• U.S. wheat farmers are proud of their role in helping feed the world. U.S. wheat from every region is used in both emergency and non-emergency food aid programs.
U.S. wheat industry representatives traveled to Kansas City, Mo., to participate in the annual International Food Aid and Development Conference (IFADC).
The conference, hosted by USDA and the U.S. Agency for International Development (USAID), offers a unique opportunity for stakeholders from across the international aid and development community to gather and share information and experiences.
This year, nearly 550 people registered to participate in the conference.
Wheat industry representatives from Idaho, South Dakota, Washington, Kansas and Oklahoma met with individuals from nongovernmental and private voluntary organizations, U.S. government officials and others who share the same goal of eliminating world hunger.
U.S. wheat farmers are proud of their role in helping feed the world. U.S. wheat from every region is used in both emergency and non-emergency food aid programs. The Food for Peace and Food for Progress programs, administered by USAID and USDA, respectively, utilize U.S. wheat in emergencies or as a source for long-term development project funding through the sale of U.S. wheat (referred to as monetization).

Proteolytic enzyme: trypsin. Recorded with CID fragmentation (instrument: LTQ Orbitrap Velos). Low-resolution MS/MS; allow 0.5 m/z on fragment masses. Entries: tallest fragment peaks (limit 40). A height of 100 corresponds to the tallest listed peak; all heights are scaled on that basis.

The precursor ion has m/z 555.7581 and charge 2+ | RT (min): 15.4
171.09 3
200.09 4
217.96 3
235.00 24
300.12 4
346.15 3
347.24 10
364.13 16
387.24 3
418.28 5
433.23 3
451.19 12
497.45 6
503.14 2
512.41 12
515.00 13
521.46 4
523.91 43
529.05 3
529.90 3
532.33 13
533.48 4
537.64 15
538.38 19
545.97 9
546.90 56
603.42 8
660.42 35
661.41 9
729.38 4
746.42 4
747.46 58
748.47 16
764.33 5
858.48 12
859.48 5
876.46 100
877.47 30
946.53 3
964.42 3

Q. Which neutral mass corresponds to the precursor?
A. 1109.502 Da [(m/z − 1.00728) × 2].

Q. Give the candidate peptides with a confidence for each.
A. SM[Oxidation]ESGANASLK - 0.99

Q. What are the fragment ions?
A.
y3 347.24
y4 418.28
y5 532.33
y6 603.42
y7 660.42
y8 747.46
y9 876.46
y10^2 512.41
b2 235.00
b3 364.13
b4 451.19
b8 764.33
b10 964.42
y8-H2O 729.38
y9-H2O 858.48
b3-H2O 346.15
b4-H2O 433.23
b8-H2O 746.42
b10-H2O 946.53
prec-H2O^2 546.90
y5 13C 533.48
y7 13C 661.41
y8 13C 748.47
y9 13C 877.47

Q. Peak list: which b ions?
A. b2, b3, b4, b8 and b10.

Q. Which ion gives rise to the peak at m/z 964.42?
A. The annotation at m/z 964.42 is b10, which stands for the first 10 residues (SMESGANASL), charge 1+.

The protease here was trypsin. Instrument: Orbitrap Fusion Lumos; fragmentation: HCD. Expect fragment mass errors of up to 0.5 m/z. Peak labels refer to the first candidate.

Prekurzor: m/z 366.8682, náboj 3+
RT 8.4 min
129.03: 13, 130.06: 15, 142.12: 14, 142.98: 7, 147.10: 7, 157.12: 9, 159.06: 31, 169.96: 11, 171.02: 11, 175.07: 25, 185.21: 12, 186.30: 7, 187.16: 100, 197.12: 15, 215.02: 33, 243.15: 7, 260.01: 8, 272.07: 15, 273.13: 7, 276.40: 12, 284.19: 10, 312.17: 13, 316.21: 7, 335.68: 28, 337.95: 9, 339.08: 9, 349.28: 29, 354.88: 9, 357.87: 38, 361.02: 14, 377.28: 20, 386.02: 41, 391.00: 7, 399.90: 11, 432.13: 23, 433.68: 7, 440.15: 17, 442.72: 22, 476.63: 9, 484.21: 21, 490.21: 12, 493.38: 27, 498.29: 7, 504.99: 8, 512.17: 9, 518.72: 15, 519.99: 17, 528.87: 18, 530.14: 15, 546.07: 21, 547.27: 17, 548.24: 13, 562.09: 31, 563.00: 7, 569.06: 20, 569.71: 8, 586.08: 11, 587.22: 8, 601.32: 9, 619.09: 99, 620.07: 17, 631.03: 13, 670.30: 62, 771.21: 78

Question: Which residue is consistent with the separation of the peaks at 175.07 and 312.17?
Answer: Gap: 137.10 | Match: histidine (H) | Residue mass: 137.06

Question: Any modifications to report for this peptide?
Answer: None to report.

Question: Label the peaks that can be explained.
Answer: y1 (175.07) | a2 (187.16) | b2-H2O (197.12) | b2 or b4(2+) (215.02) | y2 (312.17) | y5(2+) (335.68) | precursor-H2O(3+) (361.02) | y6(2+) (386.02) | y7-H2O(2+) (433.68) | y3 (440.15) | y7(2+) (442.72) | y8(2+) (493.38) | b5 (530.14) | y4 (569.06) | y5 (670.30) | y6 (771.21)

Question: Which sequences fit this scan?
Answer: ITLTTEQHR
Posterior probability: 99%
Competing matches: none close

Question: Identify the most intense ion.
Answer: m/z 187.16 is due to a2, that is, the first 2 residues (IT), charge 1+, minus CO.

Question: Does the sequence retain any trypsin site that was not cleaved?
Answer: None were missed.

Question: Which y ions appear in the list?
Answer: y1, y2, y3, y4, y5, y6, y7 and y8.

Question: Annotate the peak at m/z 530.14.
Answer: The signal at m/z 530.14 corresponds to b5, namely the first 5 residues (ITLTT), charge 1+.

Wheat has long been the leading commodity used in U.S. food aid programs. In fiscal year 2010, 894,000 metric tons (MT) of U.S. wheat was purchased and used across three international assistance programs. Of that volume, 25 percent was monetized for development projects and the remaining went toward emergency feeding and school lunch programs.
Yet, this volume was significantly less than in fiscal year 2009, when 963,000 MT of wheat was donated for emergency and non-emergency use. In fact, even though hunger persists throughout the world, donated U.S. wheat quantities have steadily declined since 2000.
Recipients around the world — from Bangladesh to Niger to Honduras and many more countries — benefit from these important programs and the wheat they receive.
For example, a recent development project funded through wheat monetization in Mozambique provided money to construct a university in a disadvantaged rural area. This successful monetization project also contributed funds for 180 student scholarships.
The pressure on international aid programs from reduced funding has been a concern for several years. Especially in this time of volatile prices, it is imperative that the resources exist to assist those who are most susceptible to food insecurity.
The U.S. wheat industry supports full funding of these important programs to continue providing much-needed food and resources to the world’s neediest populations.